use cases.” An ecosystem of partners, technology and network providers,
data producers and owners, and application developers will contribute
to these building blocks. Collectively, they facilitate a digital
marketplace and lead to new and unprecedented levels of innovation,
creativity, and agile and collaborative service creation.

As with any innovative technology, security is paramount, especially
because
cyberattacks
have surged in recent years, with criminals employing increasingly
sophisticated technology such as AI, ransomware-as-a-service, and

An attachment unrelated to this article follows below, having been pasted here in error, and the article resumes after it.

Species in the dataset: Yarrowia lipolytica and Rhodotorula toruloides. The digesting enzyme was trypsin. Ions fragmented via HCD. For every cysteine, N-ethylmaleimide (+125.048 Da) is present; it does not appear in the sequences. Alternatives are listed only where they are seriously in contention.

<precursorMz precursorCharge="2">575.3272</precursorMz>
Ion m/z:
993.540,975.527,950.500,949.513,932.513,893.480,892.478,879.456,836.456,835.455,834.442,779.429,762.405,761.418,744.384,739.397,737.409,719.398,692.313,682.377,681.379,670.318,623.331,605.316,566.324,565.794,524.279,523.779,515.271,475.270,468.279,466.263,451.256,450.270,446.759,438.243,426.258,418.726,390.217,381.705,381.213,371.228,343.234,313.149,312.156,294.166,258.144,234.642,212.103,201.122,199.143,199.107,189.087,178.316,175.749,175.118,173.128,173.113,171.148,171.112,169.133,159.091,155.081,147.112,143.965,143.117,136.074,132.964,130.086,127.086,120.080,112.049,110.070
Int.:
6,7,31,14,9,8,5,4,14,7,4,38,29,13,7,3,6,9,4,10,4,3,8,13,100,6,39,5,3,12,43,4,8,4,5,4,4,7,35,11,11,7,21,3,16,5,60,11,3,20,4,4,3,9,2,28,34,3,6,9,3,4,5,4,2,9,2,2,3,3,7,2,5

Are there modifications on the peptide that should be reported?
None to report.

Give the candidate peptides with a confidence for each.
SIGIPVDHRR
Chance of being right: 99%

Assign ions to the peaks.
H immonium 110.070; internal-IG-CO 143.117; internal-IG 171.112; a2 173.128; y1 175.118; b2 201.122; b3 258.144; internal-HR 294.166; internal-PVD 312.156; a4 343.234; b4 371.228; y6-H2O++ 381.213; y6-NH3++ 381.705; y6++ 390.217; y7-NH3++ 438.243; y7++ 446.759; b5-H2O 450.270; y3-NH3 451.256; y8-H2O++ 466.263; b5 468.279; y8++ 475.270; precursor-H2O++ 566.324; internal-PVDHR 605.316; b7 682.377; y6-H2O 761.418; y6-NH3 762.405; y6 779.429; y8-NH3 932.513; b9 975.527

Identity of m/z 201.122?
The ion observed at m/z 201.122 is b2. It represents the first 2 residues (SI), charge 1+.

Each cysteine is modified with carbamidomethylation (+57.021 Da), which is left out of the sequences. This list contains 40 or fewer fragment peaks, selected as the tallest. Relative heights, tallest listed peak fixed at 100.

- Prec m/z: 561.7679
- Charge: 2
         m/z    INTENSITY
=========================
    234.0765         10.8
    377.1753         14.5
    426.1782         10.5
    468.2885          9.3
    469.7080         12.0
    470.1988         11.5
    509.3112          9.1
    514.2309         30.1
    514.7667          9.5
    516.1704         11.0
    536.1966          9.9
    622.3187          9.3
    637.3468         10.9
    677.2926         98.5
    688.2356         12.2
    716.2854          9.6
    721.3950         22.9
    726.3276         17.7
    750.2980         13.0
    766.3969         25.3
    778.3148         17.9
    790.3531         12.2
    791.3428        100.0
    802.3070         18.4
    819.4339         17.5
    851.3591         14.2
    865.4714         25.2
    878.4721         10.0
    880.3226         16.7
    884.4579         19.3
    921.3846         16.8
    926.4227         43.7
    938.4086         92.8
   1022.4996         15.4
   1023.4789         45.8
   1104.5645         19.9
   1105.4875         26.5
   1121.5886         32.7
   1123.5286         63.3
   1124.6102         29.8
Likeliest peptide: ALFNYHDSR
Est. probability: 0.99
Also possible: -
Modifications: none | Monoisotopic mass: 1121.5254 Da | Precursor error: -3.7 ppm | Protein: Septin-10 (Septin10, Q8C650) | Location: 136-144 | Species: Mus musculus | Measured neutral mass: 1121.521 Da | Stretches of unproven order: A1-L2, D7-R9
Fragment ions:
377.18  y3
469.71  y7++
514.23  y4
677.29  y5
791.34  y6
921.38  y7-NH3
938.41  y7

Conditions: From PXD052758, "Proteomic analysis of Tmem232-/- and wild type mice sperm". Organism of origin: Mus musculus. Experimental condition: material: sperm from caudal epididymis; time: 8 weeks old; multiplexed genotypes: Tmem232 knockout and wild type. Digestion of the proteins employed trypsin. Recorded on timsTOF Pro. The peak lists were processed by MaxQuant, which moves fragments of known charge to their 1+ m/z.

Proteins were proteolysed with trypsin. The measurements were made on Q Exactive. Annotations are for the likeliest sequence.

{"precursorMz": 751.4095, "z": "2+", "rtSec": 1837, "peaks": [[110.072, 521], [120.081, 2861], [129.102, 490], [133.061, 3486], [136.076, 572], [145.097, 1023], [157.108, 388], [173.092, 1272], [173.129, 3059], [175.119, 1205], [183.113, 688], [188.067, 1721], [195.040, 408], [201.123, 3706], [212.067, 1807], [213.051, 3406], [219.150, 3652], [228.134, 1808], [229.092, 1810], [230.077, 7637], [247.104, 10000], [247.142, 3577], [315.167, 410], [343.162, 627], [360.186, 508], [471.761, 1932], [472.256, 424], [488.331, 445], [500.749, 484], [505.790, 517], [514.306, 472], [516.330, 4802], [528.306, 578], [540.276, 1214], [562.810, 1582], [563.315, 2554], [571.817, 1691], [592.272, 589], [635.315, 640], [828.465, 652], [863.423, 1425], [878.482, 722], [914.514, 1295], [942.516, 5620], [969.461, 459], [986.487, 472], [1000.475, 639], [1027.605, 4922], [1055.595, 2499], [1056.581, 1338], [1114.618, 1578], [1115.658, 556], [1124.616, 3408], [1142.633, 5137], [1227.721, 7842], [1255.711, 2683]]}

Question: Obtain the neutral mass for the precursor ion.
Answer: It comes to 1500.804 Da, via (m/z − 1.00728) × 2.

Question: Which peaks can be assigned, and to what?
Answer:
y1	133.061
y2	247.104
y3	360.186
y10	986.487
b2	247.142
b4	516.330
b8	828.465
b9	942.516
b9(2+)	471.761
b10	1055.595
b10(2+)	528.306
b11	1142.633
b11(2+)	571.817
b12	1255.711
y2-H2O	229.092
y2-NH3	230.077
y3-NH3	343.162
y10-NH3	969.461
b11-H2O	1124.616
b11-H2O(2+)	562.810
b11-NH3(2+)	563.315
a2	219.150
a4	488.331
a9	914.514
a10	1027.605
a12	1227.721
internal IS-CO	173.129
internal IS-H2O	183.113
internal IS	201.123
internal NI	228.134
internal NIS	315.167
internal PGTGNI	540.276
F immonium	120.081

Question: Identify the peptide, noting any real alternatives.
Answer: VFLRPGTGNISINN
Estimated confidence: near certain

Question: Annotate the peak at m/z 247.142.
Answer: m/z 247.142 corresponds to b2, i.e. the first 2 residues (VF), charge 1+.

deepfakes. Sahgal says cybersecurity will become even more important
in the industrial metaverse: “That’s where you’re dealing with very
mission-critical data; if that gets compromised, it could have a huge
impact on that specific industry as well.”

Keeping people’s identities secure and protecting the data shared
within virtual collaboration will also be integral, especially across
a decentralized ecosystem of stakeholders who may not have
pre-established business and relationships with one another.

The greatest share of enterprises and communication service providers
believe the metaverse will be here within 10 years and the
organizations need to start preparing now, according to a joint survey
by Nokia and Gartner Peer Insights.

Communications service providers

Enthusiasm for the metaverse is intensifying

Believe it will transform the way we work

See the opportunity for new shared experiences and augmented reality

Believe it will benefit industry

Only…